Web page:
FROM THE WITHITGIRL ARCHIVE Story By Sally Lundberg


The night before last, my boyfriend Keith and I were eating out with some friends out by Ocean Beach. We're deep in the heart of a three-hour meal, thick with laughter and conversation that jumps from flavor to flavor. I'm gleefully describing my new Yamaha 180 scooter, recently set up (by my inventive roommate Chris) with hot little surf racks and a wet-suit box. Freedom! Keith chuckles under his breath at my enthusiasm, and our friends laugh politely... they don't quite get it. Jake leans forward suddenly and asks, 


"What IS it about surfing anyway? Why do people seem to become so obsessed with it?"


Keith and I look at each other, turn back and simultaneously blurt out some incoherent attempts at an explanation. We realize quickly that if you've never surfed, it's hard to explain. The more eloquent I try to be, the cornier it sounds... 


It's late afternoon at a small, off-road beach in Hawaii, which has become a sprawling tarpaulin village over the Christmas vacation. Makeshift camps perch on a high white sandbank, overlooking the small bay. The local surf club had collected lava and built rings of rocks. When the tide comes in, little round pools appear, where kids can catch fish and play in the shallows. Everyone has spread blankets on the sand and under the shade cloths for relief from the hot sun. A balmy, offshore breeze ruffles the water and cools the land. My mom pulls up in the truck. You can't get down the rough road to this beach without a 4x4 with a lot of clearance. She's just come from the grocery store in town with supplies. We're settling in for the week. This is our "Family Holiday Vacation Package"! 


We have an unbelievable collection of boards to choose from. Everyone - except my mom - has a shortboard, and we are sharing three longboards - a hefty stack of 10, plus two bodyboards. This beach is perfect for beginners on the inside, but it gets hollow and gnarly when the tide drops, farther out on the reef. The fact that so many different levels of surfer can have fun here makes this an amazing place to camp with the family, and we've been coming here for quite a few years. We are from the other side of the island, but we have friends here.


We are always taken in by this beach community, like family.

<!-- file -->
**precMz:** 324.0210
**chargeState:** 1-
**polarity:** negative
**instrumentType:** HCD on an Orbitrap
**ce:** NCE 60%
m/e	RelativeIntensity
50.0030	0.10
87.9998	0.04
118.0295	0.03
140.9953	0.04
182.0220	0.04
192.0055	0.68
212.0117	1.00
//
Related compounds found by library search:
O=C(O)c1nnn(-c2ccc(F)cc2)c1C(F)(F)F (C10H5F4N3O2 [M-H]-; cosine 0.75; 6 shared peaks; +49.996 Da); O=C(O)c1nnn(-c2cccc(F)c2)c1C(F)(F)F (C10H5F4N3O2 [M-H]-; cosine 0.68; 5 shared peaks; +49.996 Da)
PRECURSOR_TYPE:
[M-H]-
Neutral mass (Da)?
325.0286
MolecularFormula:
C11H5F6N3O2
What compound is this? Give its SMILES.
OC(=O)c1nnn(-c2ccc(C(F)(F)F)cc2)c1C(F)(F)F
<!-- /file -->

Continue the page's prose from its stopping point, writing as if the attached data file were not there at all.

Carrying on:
As the sun is dropping in the sky, I grab a longboard and make my way to the water's edge. I quickly paddle out through a narrow pass. 

Sitting out in the lineup, I gaze back at the shore, to our little camp. My mom is unpacking the car and setting up the table and the camp stove for the night's meal. She has marshaled my brothers to collect firewood before they can come out for their evening surf, and they are tearing around in the trees like maniacs. I learned to surf about 8 years ago, and my little brothers, John (21), Jake (12) and Kawika (11), followed suit.


Surfing totally changed the dynamic of our family and how we spend our time together.


Christmas tradition has become dawn patrol at Waipio Valley, followed by opening our stockings over hot cocoa by the campfire, in lieu of the traditional huge breakfast and presents under the tree. An amazingly adaptable woman, my mom has just rolled with the changes. 


The question over dinner keeps coming back to me: What is it anyway? What is it that drives ME? I'm in the process of drafting my ideas for another column, kind of a "people who surf" type thing. I'm tossing around what form I want it to take, and who I want to focus on. The casual question gets me thinking about what a strange tribe of people we are. There are thousands of remarkable men, who live their lives to surf and have never been in a surfer mag - a lot of us were taught to surf by one of them. However, being as under-represented by the media as we are, I'm going to pretty much focus on the women.

We hear about the pros a lot, a little about the up and coming hopefuls. Of course, I'm stoked to see these women rip! Rochelle Ballard rocks my world every time I see an image of her locked into some gnarly, south sea barrel. However, what I'm really fascinated by, is everyone ELSE... the unsponsored, the newbie grommet, the mother of three, and the seasoned waterwoman/grandmother. What is it that wakes us at dawn to check the waves, fighting off sleep and hurrying to catch something before work. What's kept us out in the surf, duck diving out fear, paddling our way into unfriendly lineups with a smile... and charging impossible waves.

I've met some of the most fiercely independent, ruggedly adventurous, and marvelously strong-willed women in the water.


’m surfing, completely alone, at Pacheco. (For the most part, the surf spots are named after the streets at Ocean Beach.) The water is grey and glassy, and the night air is eerily silent. Fishermen dot the beach, each standing quietly alone on the sand, facing the ocean and casting their poles way out in the water. Off to my far right, two streets down, another lone surfer is a wave, and I watch him turn and move swiftly. A line of pelicans swoop and glide on the breath of a wave, into the dark blue sky. The cool air has the pungent smell of salt and seaweed. The glassy water surges and I can feel it in my bones. I paddle toward it, jumping easily to my feet, and sliding smoothly along the face of the swell. This is the only way to answer that simple question over dinner.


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